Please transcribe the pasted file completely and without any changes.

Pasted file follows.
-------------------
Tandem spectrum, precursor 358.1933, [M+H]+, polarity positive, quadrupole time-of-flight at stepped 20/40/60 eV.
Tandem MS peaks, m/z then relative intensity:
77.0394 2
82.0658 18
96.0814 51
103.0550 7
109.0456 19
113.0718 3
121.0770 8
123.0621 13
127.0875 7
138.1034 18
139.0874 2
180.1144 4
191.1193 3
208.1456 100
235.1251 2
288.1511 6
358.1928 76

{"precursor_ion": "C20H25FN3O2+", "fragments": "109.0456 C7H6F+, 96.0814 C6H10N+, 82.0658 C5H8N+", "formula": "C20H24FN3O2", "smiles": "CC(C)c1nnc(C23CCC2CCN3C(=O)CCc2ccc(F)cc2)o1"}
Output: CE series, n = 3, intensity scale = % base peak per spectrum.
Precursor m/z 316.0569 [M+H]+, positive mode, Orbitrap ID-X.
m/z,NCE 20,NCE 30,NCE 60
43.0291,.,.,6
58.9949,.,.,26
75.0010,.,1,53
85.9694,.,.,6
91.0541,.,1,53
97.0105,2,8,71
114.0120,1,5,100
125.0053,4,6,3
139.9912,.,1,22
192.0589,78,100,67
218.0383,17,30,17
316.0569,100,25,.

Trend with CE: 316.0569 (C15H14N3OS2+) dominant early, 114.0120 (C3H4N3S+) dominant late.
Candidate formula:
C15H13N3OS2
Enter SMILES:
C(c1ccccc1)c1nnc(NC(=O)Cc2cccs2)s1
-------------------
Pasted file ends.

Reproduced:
Tandem spectrum, precursor 358.1933, [M+H]+, polarity positive, quadrupole time-of-flight at stepped 20/40/60 eV.
Tandem MS peaks, m/z then relative intensity:
77.0394 2
82.0658 18
96.0814 51
103.0550 7
109.0456 19
113.0718 3
121.0770 8
123.0621 13
127.0875 7
138.1034 18
139.0874 2
180.1144 4
191.1193 3
208.1456 100
235.1251 2
288.1511 6
358.1928 76

{"precursor_ion": "C20H25FN3O2+", "fragments": "109.0456 C7H6F+, 96.0814 C6H10N+, 82.0658 C5H8N+", "formula": "C20H24FN3O2", "smiles": "CC(C)c1nnc(C23CCC2CCN3C(=O)CCc2ccc(F)cc2)o1"}
Output: CE series, n = 3, intensity scale = % base peak per spectrum.
Precursor m/z 316.0569 [M+H]+, positive mode, Orbitrap ID-X.
m/z,NCE 20,NCE 30,NCE 60
43.0291,.,.,6
58.9949,.,.,26
75.0010,.,1,53
85.9694,.,.,6
91.0541,.,1,53
97.0105,2,8,71
114.0120,1,5,100
125.0053,4,6,3
139.9912,.,1,22
192.0589,78,100,67
218.0383,17,30,17
316.0569,100,25,.

Trend with CE: 316.0569 (C15H14N3OS2+) dominant early, 114.0120 (C3H4N3S+) dominant late.
Candidate formula:
C15H13N3OS2
Enter SMILES:
C(c1ccccc1)c1nnc(NC(=O)Cc2cccs2)s1